The balanced-plate intervention significantly increased maternal dietary diversity (Table 4, Figure 2). Change in dietary patterns is the likely cause of the higher birth weight in the intervention group. A recent cohort study [35] followed 374 women from their first antenatal care visit to assess associations between dietary diversity during pregnancy and LBW in rural Ethiopia. The LBW risk doubled with a dietary diversity score of less than four food groups (ARR: 2.06; 95% CI: 1.03, 4.11). A facility-based case-control study [36] from rural Ethiopia, which examined iron, folic acid and nutrition counselling, snack consumption, dietary diversity, and maternal undernutrition, also reported similar findings.
There was a significant six-fold increase in the adjusted odds of LBW with an inadequate minimum dietary diversity score (AOR: 6.65; 95% CI, 2.31, 19.16). A cross-sectional study [37] from Ghana also reported a protective effect of higher dietary diversity scores for LBW (AOR: 0.10; 95% CI: 0.04, 0.13 per standard deviation change score, p = <0.0001). This evidence supports our findings that an improved and more diverse dietary intake reduces LBW.
Participants in the intervention group consumed more animal-sourced protein foods, reaching a peak at eight months of gestation of approximately two animal-sourced foods/day. A large cross-sectional study of pregnant women in Shaanxi province, northwestern China, reported an average weekly consumption of five animal-sourced foods [38]. As the frequency of animal-sourced food increased by one time/week, the average birth weight increased by 3.24 g (95% CI: 1.09, 5.39). Unlike increasing animal-sourced foods in the diet, consuming excess protein supplements (>20% of energy as protein) can harm fetal growth [39].
Despite earlier evidence of the positive impact of nutrition education on pregnancy outcomes, the delivery method has received little attention. It is particularly important in low-literate and poor self-efficacy populations, such as rural Bangladesh, where women require dietary counselling to be accessible, feasible, and sanctioned by the community. A review of over 300 studies found that nutrition education is more likely to be effective when focusing on behaviour and action than knowledge alone. And it is also expected to be more effective if grounded in theory [40]. Fishbein and Yzer note that “any given behaviour is most likely to occur; if one has a strong intention to perform the behaviour; if a person has the necessary skills and abilities required to perform the behaviour; and if no environmental constraints are preventing the behavioural performance” [41]. To positively impact dietary behaviour, we designed our intervention to embrace the three key components of this theory. The verbal communication increases awareness and enhances the pregnant woman’s motivation and intention to adopt the promoted dietary behaviours; practical demonstration facilitates the skills to practice balanced meals; and communication with influential family members (husband, mother-in-law and mother) provides an enabling environment to support the woman’s changed dietary behaviour. A similar nutrition counselling intervention increased age-specific complementary feeding practices in rural Bangladesh [42].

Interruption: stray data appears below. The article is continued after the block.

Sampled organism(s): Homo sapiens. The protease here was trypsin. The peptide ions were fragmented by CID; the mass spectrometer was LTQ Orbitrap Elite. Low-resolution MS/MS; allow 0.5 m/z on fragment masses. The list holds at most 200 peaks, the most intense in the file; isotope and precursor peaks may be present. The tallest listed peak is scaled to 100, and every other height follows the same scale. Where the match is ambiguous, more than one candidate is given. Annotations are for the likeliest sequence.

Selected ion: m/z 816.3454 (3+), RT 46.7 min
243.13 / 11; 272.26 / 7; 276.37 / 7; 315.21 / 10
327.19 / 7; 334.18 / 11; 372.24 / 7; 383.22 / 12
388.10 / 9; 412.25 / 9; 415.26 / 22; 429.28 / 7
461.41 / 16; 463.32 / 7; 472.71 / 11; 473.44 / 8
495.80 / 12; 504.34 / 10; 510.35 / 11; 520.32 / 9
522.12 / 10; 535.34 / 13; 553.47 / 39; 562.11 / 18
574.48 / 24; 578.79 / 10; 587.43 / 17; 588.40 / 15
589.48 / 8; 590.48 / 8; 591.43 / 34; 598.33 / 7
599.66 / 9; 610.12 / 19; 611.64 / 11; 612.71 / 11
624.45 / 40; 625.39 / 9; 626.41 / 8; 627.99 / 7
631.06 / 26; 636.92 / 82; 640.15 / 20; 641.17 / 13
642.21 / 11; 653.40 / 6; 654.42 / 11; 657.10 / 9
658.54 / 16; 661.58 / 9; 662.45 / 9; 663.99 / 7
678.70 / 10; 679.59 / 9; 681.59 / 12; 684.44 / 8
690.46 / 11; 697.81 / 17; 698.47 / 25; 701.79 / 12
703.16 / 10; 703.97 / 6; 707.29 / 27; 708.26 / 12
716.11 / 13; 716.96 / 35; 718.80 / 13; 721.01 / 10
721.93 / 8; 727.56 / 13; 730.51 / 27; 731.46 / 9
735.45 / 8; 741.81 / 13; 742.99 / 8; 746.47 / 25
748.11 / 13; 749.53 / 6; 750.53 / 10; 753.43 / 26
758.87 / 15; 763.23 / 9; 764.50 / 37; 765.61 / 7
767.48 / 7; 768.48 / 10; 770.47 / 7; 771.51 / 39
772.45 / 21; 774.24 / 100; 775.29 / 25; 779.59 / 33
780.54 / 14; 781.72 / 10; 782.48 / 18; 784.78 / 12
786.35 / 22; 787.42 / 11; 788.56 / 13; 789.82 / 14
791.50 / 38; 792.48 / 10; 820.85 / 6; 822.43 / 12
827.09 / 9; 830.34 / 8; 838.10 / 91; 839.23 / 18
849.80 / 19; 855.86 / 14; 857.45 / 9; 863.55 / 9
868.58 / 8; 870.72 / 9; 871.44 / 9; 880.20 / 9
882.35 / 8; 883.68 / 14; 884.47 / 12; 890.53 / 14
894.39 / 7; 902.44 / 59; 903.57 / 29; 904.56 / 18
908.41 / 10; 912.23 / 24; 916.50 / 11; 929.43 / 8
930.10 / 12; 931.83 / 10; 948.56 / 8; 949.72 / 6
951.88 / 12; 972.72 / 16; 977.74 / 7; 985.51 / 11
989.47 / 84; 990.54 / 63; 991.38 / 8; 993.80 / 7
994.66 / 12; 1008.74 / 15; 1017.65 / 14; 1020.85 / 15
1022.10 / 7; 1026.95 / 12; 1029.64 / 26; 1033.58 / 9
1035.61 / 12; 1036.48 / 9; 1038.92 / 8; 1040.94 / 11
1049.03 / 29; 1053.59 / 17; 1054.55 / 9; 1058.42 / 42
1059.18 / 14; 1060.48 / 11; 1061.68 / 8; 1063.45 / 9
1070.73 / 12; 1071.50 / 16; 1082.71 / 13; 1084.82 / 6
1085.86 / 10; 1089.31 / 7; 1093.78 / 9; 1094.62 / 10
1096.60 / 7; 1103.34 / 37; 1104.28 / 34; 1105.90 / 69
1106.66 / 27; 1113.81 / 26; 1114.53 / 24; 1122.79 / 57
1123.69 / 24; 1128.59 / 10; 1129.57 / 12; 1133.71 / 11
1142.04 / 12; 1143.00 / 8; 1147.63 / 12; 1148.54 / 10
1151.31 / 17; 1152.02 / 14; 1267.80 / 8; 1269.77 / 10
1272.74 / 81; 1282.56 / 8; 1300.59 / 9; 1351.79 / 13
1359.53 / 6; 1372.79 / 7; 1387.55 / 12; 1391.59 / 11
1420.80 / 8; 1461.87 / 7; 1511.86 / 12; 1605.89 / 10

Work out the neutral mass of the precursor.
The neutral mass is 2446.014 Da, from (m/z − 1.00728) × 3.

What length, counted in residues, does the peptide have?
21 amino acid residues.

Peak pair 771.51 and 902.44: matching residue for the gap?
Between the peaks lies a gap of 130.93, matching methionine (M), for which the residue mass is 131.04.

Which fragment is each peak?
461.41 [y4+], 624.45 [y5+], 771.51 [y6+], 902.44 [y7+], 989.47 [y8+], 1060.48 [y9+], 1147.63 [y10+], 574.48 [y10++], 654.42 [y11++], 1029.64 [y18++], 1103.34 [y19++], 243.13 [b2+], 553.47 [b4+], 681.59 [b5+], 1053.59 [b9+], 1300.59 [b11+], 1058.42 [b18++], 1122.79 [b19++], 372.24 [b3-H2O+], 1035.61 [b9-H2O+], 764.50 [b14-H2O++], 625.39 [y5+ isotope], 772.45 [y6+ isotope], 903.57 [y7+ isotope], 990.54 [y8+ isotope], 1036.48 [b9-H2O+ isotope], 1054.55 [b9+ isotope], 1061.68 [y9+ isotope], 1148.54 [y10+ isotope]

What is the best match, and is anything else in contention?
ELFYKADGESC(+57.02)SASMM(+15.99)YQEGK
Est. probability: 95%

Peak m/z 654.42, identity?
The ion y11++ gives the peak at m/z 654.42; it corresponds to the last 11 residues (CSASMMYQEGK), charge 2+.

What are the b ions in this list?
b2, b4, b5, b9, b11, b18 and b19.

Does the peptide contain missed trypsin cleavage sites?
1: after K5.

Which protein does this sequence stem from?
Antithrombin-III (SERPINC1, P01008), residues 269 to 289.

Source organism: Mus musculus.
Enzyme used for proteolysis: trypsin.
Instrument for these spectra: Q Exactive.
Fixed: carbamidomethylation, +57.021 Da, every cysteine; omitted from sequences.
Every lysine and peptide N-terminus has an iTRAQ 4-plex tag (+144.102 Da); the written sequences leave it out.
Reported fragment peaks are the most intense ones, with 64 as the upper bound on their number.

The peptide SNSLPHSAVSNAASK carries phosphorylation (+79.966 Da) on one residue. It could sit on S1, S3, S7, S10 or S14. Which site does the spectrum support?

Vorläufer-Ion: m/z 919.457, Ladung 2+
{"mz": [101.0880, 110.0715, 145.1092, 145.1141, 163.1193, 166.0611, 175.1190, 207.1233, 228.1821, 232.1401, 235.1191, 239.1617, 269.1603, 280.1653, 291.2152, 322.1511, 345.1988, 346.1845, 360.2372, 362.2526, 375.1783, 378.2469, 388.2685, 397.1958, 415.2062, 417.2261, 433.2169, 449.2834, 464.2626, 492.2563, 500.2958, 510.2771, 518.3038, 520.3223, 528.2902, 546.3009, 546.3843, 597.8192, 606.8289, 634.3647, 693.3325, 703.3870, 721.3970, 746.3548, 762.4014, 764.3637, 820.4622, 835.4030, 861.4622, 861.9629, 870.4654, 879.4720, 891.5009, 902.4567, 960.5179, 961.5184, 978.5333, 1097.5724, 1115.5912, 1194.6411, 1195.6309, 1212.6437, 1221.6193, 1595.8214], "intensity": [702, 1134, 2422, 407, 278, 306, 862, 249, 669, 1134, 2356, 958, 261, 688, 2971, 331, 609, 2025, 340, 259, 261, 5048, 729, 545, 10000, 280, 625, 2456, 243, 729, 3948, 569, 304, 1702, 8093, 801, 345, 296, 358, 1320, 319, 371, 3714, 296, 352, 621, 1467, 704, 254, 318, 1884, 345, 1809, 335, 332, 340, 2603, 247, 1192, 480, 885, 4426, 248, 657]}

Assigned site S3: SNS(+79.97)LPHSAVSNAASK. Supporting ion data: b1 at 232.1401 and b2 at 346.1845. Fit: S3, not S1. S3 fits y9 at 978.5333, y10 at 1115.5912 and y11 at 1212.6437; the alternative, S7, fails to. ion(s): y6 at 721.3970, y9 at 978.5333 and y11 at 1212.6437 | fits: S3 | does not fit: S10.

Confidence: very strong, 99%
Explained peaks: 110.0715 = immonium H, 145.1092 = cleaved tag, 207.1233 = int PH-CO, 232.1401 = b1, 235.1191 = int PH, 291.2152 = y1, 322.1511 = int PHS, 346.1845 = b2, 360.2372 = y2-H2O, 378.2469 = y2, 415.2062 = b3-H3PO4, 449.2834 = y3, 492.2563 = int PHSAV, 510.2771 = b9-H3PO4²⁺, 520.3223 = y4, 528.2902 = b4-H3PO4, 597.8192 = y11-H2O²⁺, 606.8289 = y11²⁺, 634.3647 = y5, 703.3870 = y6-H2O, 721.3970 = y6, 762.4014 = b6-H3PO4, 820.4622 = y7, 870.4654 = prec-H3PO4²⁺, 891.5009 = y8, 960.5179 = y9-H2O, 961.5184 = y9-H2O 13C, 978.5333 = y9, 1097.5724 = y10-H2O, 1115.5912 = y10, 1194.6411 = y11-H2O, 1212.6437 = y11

In Bangladesh, the main source of nutrition education for pregnant women is through ANC, but the contact time is insufficient to affect nutrition change [43]. Thus, WHO. Proposes that upskilling CHWs in delivering dietary advice is an appropriate approach to complement health services [44]. Our study integrated the balanced plate intervention into BRAC’s existing ANC package delivered by CHWs. The same staff in a recent intervention demonstrated their successful counselling on breastfeeding and complementary feeding [45]. Previously, we also found that CHWs can influence family decision-makers to increase pregnant women’s iron-folic acid consumption [46].
The evidence presented from this trial is robust. Key strengths are the cluster, randomised controlled trial design with sufficient statistical power to detect clinically important changes in outcomes. The delivery of the trial treatments through an established home-based antenatal care service led to a balance between the treatment groups in the level of antenatal contact with community health workers. The unblinded intervention was counterbalanced by objective outcomes and blinding participants and data collectors to the aims and hypotheses. The trial had a very high follow-up (93%), and we used intention-to-treat analyses and adjusted for unbalanced baseline factors and clustering. Our intervention was logistically simple and culturally appropriate based on well-designed qualitative formative research. The key to our success was conducting the trial within existing ANC frameworks. The delivery strategy resonates with maternal and child nutrition recommendations to achieve adequate coverage of nutrition-specific interventions by reaching needy populations [47].